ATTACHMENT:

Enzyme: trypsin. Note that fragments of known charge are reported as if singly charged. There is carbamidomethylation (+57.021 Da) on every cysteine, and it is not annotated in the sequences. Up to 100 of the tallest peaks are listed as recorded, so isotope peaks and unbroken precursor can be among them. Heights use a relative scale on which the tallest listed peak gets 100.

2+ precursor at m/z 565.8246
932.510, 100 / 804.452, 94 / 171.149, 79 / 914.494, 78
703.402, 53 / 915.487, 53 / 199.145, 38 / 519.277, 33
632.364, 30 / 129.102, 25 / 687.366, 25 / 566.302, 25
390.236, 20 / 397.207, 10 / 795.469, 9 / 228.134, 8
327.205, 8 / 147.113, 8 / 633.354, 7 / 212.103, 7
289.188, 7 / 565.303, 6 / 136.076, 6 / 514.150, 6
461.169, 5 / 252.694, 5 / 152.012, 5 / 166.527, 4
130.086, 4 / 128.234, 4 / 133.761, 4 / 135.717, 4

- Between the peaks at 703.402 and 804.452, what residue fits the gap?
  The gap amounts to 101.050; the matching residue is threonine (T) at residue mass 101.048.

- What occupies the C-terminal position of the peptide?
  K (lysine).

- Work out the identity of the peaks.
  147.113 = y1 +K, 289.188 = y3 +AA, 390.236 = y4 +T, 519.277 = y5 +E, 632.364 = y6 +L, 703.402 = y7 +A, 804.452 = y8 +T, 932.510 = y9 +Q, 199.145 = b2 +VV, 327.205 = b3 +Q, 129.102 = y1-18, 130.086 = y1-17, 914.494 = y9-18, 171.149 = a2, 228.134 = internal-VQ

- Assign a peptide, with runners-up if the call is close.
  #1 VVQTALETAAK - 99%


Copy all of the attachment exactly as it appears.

Enzyme: trypsin. Note that fragments of known charge are reported as if singly charged. There is carbamidomethylation (+57.021 Da) on every cysteine, and it is not annotated in the sequences. Up to 100 of the tallest peaks are listed as recorded, so isotope peaks and unbroken precursor can be among them. Heights use a relative scale on which the tallest listed peak gets 100.

2+ precursor at m/z 565.8246
932.510, 100 / 804.452, 94 / 171.149, 79 / 914.494, 78
703.402, 53 / 915.487, 53 / 199.145, 38 / 519.277, 33
632.364, 30 / 129.102, 25 / 687.366, 25 / 566.302, 25
390.236, 20 / 397.207, 10 / 795.469, 9 / 228.134, 8
327.205, 8 / 147.113, 8 / 633.354, 7 / 212.103, 7
289.188, 7 / 565.303, 6 / 136.076, 6 / 514.150, 6
461.169, 5 / 252.694, 5 / 152.012, 5 / 166.527, 4
130.086, 4 / 128.234, 4 / 133.761, 4 / 135.717, 4

- Between the peaks at 703.402 and 804.452, what residue fits the gap?
  The gap amounts to 101.050; the matching residue is threonine (T) at residue mass 101.048.

- What occupies the C-terminal position of the peptide?
  K (lysine).

- Work out the identity of the peaks.
  147.113 = y1 +K, 289.188 = y3 +AA, 390.236 = y4 +T, 519.277 = y5 +E, 632.364 = y6 +L, 703.402 = y7 +A, 804.452 = y8 +T, 932.510 = y9 +Q, 199.145 = b2 +VV, 327.205 = b3 +Q, 129.102 = y1-18, 130.086 = y1-17, 914.494 = y9-18, 171.149 = a2, 228.134 = internal-VQ

- Assign a peptide, with runners-up if the call is close.
  #1 VVQTALETAAK - 99%